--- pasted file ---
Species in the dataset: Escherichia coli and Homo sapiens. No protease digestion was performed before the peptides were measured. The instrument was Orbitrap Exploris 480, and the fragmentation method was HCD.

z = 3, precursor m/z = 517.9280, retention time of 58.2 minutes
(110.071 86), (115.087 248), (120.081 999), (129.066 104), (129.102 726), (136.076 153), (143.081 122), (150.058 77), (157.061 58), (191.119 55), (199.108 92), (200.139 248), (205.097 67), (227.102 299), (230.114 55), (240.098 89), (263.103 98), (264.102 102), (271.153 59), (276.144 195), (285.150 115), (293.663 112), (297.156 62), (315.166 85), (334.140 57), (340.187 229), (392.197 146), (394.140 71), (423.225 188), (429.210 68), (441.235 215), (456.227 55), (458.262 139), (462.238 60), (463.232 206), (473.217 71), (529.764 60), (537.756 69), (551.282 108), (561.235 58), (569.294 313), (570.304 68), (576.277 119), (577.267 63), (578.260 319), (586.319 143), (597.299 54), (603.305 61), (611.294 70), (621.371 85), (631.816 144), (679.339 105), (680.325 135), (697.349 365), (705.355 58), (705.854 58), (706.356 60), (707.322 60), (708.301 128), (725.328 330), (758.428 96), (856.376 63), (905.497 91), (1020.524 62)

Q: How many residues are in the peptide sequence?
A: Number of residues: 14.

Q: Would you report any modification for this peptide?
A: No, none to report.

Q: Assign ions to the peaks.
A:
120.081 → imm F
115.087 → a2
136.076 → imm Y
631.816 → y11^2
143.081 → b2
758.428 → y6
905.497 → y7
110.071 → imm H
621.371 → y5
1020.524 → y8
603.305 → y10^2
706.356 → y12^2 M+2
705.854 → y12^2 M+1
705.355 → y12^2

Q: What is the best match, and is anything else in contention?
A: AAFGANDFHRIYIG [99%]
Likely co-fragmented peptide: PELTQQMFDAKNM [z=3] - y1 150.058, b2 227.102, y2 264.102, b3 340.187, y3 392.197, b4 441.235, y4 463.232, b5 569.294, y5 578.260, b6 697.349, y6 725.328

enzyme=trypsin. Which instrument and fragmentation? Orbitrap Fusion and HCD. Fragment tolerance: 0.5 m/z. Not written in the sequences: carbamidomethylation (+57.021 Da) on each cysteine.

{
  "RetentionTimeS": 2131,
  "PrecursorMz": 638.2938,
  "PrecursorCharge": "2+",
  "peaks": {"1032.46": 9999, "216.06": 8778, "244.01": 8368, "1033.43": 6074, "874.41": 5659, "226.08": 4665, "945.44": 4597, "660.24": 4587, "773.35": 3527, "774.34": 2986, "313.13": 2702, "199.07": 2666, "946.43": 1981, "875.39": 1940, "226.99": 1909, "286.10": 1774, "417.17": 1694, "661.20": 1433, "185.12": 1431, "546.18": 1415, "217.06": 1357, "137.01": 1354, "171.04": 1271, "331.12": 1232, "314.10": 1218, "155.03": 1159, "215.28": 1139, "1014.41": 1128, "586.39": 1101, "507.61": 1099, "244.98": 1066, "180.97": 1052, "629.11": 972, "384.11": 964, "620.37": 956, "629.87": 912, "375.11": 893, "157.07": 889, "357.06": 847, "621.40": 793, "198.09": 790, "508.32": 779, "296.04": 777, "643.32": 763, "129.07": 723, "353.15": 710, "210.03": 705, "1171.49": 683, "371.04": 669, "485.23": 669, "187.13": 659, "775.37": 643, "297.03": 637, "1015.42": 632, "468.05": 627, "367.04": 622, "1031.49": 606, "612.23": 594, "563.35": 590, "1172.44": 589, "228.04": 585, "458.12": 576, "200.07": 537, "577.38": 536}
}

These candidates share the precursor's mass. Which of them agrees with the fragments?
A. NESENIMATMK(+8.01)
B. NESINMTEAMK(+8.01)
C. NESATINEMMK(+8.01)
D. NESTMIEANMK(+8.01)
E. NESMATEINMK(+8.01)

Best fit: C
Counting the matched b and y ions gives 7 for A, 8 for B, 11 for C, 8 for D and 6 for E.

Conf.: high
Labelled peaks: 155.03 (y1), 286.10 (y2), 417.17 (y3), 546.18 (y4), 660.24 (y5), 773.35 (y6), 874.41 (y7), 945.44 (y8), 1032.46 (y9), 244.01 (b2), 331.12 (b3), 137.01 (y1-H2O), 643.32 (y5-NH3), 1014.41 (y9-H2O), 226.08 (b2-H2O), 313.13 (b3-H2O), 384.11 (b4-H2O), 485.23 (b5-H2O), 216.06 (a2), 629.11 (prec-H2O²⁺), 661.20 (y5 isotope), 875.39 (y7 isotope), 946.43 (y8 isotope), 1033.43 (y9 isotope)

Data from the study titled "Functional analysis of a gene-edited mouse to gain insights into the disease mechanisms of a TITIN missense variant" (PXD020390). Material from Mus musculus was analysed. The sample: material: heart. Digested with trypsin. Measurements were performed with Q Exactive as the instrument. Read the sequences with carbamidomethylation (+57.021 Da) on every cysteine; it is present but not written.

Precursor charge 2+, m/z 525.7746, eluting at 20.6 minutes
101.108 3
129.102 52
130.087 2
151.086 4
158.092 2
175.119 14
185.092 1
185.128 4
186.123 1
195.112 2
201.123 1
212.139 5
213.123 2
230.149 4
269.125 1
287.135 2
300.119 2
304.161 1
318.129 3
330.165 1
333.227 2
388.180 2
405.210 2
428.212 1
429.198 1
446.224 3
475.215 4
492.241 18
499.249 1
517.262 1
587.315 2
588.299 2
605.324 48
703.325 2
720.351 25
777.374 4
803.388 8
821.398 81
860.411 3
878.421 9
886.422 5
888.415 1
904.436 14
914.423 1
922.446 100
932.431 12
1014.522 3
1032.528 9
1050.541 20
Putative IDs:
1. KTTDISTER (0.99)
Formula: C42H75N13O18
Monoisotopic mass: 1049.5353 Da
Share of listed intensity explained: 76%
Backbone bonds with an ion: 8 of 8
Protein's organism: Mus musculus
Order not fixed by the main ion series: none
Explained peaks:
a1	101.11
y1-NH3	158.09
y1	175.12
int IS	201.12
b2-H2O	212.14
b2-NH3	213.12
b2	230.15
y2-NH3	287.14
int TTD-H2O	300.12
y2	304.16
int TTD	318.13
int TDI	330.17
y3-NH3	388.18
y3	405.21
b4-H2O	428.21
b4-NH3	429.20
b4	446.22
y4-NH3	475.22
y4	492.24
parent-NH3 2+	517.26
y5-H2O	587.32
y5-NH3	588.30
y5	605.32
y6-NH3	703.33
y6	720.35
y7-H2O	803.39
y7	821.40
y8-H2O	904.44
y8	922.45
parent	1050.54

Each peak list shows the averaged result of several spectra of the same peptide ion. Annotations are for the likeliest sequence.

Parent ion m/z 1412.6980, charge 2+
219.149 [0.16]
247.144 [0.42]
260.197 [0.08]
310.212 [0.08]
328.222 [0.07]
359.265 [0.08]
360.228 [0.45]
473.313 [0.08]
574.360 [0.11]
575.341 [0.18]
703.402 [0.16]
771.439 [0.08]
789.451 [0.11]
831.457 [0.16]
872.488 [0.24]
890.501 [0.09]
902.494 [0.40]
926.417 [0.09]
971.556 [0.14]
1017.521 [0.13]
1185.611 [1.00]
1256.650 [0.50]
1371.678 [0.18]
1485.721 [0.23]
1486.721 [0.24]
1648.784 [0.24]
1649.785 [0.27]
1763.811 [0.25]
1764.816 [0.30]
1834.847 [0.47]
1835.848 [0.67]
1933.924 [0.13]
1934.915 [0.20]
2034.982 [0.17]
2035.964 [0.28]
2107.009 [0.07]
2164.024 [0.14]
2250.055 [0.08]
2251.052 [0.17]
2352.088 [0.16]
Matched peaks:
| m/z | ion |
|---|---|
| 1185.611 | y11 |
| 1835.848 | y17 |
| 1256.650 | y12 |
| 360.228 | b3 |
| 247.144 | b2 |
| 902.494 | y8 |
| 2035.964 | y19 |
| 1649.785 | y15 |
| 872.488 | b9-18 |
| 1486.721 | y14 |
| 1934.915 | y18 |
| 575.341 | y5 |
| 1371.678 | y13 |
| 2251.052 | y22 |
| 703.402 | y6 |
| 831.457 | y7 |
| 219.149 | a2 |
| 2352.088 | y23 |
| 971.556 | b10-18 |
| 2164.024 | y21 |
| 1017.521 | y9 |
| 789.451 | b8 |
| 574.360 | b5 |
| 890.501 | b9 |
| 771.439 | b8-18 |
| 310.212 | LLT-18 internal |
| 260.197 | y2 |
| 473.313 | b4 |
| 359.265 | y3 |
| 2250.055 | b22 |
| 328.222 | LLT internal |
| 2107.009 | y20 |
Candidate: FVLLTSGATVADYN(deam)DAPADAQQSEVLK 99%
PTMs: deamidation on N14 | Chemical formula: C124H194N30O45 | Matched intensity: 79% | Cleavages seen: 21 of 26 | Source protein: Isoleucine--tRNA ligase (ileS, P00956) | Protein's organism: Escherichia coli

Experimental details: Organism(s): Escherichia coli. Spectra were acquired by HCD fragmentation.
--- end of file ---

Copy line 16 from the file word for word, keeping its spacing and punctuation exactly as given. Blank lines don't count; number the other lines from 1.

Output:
905.497 → y7